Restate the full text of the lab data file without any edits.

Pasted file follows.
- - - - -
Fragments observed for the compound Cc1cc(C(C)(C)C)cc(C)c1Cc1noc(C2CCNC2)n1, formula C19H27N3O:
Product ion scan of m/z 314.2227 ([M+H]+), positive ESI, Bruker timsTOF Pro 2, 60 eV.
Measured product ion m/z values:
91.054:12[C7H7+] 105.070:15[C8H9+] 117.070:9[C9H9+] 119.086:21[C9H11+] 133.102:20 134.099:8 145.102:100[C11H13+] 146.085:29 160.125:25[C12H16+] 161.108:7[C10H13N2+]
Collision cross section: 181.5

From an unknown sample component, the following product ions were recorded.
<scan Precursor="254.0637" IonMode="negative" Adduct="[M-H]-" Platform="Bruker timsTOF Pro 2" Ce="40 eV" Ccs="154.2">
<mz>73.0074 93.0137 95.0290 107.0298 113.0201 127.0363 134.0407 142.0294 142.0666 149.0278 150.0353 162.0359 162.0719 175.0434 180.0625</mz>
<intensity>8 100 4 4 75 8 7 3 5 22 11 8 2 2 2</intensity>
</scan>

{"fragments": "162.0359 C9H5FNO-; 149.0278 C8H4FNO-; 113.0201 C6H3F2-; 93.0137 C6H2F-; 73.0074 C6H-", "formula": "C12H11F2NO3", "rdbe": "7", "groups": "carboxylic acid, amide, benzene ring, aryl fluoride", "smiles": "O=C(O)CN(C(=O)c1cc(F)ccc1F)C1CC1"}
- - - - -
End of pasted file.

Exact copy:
Fragments observed for the compound Cc1cc(C(C)(C)C)cc(C)c1Cc1noc(C2CCNC2)n1, formula C19H27N3O:
Product ion scan of m/z 314.2227 ([M+H]+), positive ESI, Bruker timsTOF Pro 2, 60 eV.
Measured product ion m/z values:
91.054:12[C7H7+] 105.070:15[C8H9+] 117.070:9[C9H9+] 119.086:21[C9H11+] 133.102:20 134.099:8 145.102:100[C11H13+] 146.085:29 160.125:25[C12H16+] 161.108:7[C10H13N2+]
Collision cross section: 181.5

From an unknown sample component, the following product ions were recorded.
<scan Precursor="254.0637" IonMode="negative" Adduct="[M-H]-" Platform="Bruker timsTOF Pro 2" Ce="40 eV" Ccs="154.2">
<mz>73.0074 93.0137 95.0290 107.0298 113.0201 127.0363 134.0407 142.0294 142.0666 149.0278 150.0353 162.0359 162.0719 175.0434 180.0625</mz>
<intensity>8 100 4 4 75 8 7 3 5 22 11 8 2 2 2</intensity>
</scan>

{"fragments": "162.0359 C9H5FNO-; 149.0278 C8H4FNO-; 113.0201 C6H3F2-; 93.0137 C6H2F-; 73.0074 C6H-", "formula": "C12H11F2NO3", "rdbe": "7", "groups": "carboxylic acid, amide, benzene ring, aryl fluoride", "smiles": "O=C(O)CN(C(=O)c1cc(F)ccc1F)C1CC1"}